Wedding tower in Mathildenhöhe in Darmstadt

    Peter Behrens’ House Interior Plate designed by Peter Behrens 7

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    Peter Behrens’ House

    In the colony, Behrens who was original- ly trained as a painter turned to architec- ture and built his first house. He conceived all the interiors including furniture, towels, paintings, pottery, etc. The house receiving widespread critical attention at the 1901 Darmstadt Exhibition for his furniture, fit- tings, and interiors which, although mov- ing away from the more flowing Art Nou- veau forms that had characterized much of his earlier design output, utilized expen- sive materials, and finishes. The resulting building - Behrens’ first work of architec- ture - is indebted to Art Nouveau in some of its features, but it is more remarkable for the way in which it deviates from Art Nou- veau norms. Many consider its more aus- tere, stripped down style to be Behrens’ first step away from decorative styles and towards the modernism that he eventually helped to inspire.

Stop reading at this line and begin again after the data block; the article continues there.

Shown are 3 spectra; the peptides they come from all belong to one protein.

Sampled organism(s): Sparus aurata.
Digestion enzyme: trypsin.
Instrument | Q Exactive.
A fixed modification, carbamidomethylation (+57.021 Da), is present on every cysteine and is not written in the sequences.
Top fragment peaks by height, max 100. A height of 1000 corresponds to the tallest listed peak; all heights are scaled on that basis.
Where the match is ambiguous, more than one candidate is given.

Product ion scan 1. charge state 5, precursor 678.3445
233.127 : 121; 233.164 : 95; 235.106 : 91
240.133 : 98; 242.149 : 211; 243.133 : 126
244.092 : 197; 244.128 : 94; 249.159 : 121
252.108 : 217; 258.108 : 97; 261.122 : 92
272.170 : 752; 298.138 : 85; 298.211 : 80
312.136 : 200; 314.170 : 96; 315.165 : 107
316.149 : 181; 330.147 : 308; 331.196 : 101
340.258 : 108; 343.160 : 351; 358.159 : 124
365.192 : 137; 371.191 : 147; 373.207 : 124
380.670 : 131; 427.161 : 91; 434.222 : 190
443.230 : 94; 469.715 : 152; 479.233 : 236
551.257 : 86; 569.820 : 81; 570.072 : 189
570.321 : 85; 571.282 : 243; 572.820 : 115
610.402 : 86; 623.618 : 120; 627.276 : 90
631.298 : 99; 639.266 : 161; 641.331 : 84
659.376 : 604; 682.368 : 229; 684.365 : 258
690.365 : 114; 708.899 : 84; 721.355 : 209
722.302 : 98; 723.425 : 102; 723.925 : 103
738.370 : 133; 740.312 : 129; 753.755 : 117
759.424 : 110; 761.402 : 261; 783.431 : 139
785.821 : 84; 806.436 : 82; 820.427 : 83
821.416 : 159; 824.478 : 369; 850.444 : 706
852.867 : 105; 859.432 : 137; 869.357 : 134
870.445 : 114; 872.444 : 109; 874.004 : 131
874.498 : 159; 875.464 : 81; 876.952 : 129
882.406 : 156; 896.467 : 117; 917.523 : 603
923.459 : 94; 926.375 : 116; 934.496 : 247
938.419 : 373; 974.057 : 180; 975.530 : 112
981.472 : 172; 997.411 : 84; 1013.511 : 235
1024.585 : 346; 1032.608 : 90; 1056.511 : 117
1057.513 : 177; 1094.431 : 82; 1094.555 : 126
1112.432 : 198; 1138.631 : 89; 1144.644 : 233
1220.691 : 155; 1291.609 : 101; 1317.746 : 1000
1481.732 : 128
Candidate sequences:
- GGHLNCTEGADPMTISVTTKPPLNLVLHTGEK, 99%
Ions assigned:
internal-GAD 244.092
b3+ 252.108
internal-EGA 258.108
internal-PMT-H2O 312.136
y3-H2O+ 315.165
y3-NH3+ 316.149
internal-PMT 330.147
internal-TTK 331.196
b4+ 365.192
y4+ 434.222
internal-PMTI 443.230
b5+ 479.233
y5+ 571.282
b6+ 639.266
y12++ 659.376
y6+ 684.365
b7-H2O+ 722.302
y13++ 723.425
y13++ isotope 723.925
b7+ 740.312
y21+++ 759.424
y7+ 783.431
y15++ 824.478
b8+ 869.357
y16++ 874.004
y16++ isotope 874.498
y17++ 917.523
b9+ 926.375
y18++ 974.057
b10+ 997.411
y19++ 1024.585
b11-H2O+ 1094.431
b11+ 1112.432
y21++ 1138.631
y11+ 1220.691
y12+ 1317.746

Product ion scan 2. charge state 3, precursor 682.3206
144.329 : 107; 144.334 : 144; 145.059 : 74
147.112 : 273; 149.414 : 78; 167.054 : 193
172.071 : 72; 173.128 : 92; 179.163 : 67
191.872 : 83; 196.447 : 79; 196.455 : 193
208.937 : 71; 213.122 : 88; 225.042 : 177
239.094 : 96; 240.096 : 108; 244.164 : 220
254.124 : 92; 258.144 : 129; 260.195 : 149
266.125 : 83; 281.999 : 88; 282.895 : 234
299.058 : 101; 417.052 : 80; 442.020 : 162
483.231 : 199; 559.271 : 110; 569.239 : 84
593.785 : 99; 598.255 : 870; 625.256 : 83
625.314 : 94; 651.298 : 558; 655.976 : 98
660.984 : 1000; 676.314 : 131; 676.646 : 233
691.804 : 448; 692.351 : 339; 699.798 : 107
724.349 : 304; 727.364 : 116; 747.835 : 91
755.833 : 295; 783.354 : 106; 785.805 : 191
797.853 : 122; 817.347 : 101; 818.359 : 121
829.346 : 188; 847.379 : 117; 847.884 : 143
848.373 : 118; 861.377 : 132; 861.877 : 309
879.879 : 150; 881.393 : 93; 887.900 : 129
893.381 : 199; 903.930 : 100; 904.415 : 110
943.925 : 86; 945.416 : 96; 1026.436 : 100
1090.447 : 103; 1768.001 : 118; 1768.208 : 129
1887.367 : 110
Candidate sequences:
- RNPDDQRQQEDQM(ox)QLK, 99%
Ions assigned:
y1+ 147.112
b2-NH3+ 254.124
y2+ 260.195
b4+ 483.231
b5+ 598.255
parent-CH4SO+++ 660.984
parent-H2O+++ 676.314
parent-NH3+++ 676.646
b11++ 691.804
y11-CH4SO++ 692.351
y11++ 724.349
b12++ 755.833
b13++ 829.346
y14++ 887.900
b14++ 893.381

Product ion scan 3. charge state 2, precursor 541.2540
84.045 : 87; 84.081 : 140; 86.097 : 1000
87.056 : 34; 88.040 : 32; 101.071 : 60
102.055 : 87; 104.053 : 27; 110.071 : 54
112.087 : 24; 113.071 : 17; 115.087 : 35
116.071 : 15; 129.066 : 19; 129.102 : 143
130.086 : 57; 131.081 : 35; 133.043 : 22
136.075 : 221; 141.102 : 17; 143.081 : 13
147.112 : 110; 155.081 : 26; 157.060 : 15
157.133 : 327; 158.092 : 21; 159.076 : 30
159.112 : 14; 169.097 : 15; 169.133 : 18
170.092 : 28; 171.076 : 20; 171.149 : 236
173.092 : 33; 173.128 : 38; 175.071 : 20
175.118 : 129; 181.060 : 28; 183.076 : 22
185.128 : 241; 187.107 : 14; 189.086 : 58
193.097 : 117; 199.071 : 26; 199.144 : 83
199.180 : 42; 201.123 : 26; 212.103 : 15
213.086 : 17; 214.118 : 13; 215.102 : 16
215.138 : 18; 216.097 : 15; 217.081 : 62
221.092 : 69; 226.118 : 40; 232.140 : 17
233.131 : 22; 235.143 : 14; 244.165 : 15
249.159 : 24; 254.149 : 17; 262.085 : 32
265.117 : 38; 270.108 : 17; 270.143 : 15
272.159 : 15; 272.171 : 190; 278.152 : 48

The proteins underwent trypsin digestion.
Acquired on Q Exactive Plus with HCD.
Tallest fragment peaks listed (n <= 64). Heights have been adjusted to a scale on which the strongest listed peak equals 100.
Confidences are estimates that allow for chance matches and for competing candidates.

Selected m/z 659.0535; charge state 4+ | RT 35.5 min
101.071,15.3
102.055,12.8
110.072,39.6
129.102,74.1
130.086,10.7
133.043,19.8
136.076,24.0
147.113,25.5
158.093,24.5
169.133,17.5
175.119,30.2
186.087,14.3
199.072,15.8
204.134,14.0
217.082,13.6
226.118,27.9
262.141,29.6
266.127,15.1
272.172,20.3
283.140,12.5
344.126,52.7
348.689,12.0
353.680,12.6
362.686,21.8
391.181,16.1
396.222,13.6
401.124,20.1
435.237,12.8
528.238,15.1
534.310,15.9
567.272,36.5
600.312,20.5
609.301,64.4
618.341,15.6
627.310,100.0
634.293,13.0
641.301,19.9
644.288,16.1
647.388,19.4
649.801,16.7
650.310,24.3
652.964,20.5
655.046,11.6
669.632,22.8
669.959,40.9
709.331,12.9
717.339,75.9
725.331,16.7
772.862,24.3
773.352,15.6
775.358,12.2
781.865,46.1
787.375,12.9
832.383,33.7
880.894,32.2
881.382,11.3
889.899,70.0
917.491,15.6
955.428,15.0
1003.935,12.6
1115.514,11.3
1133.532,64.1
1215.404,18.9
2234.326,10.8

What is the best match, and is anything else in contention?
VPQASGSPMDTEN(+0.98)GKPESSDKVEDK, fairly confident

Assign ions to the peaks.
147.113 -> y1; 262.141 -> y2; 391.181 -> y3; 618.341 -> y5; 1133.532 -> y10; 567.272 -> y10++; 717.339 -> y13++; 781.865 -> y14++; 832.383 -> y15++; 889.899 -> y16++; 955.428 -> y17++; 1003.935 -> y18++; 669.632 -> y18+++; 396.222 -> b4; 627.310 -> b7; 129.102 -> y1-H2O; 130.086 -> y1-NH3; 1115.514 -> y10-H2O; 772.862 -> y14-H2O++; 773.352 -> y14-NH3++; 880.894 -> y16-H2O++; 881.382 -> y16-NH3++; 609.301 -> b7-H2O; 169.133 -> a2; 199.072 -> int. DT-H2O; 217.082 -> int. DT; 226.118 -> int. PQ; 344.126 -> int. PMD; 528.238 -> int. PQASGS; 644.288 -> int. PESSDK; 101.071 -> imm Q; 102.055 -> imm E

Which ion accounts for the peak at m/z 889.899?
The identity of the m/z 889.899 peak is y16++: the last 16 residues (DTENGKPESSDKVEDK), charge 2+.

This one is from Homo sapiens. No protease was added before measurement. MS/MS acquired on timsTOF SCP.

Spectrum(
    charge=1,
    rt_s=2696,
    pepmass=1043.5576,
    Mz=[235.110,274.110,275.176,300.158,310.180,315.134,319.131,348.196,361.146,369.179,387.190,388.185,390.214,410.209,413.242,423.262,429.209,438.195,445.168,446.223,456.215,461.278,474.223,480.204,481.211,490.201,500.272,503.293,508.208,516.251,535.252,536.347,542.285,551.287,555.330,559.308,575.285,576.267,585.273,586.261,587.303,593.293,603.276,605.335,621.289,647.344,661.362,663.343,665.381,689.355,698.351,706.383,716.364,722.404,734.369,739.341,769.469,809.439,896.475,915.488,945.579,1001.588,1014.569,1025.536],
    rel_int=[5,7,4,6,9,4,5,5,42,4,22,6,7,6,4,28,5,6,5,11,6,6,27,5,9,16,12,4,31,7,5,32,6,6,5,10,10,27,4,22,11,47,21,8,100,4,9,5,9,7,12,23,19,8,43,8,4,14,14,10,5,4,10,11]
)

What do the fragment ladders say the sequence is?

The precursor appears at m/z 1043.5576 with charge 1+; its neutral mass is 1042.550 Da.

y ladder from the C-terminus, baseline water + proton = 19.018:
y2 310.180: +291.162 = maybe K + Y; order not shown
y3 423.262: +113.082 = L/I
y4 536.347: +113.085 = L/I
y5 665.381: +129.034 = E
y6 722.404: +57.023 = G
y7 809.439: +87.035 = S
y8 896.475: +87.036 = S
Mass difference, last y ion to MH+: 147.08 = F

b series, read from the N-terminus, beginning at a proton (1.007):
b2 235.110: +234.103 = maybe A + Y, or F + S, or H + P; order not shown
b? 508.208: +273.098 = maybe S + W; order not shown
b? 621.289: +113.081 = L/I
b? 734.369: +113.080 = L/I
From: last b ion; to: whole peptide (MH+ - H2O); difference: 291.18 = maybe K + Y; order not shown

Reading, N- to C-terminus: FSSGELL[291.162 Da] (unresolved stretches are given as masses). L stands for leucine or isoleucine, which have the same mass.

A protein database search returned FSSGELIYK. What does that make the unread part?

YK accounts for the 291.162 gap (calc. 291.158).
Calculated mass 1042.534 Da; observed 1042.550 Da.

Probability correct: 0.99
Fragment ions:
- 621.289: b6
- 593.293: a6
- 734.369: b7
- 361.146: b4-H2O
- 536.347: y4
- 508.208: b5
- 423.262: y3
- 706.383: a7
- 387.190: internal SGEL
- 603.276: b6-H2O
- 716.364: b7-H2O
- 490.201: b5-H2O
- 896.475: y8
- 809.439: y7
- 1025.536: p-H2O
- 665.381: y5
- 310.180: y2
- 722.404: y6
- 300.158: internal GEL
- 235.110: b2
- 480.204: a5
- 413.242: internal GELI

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    “EVERYTHING THAT BELONGS TO LIFE MUST ATTAIN BEAUTY.” Peter Behrens

    While this format was quite typical for a small bourgeois’ house, its internal and external ex- pression was unusual, particularly for its combination of features drawn from the English Arts and Crafts movement...with elements such as the high-pitched roof drawn from the German vernacular. Clearly seems to Behrens was initially an art student, influenced and attracted by the work and teachings of William Morris.

    Red House - William Morris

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    The Deutscher Werkbund

    Deutscher Werkbund, greater efficiency in the craft industry, to better design and ar- chitecture industry was born with the desire for a more modern approach. The myriad Jugendstil workshops established are built on the belief that the art of high quality (and also folk art) will improve the quality of life and international economic standing of the nation. The goal of the Deutscher Werkbund was “the improvement of professional work through the cooperation of art, industry and the crafts, through education, propaganda, and united attitudes to pertinent questions.” The group’s intellectual leaders, architects Hermann Muthesius and Henry van de Velde, were influenced by William Morris. In his book “The English House” (1904-5), Muthesius believed the way forward for German design lay in high-quality, machine-made products that were at once recognizably Ger- man and modern.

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    AEG

    In the same year as the formation of the Deutscher Werkbund, Peter Behrens was em- ployed an artistic director of the firm AEG. AEG pro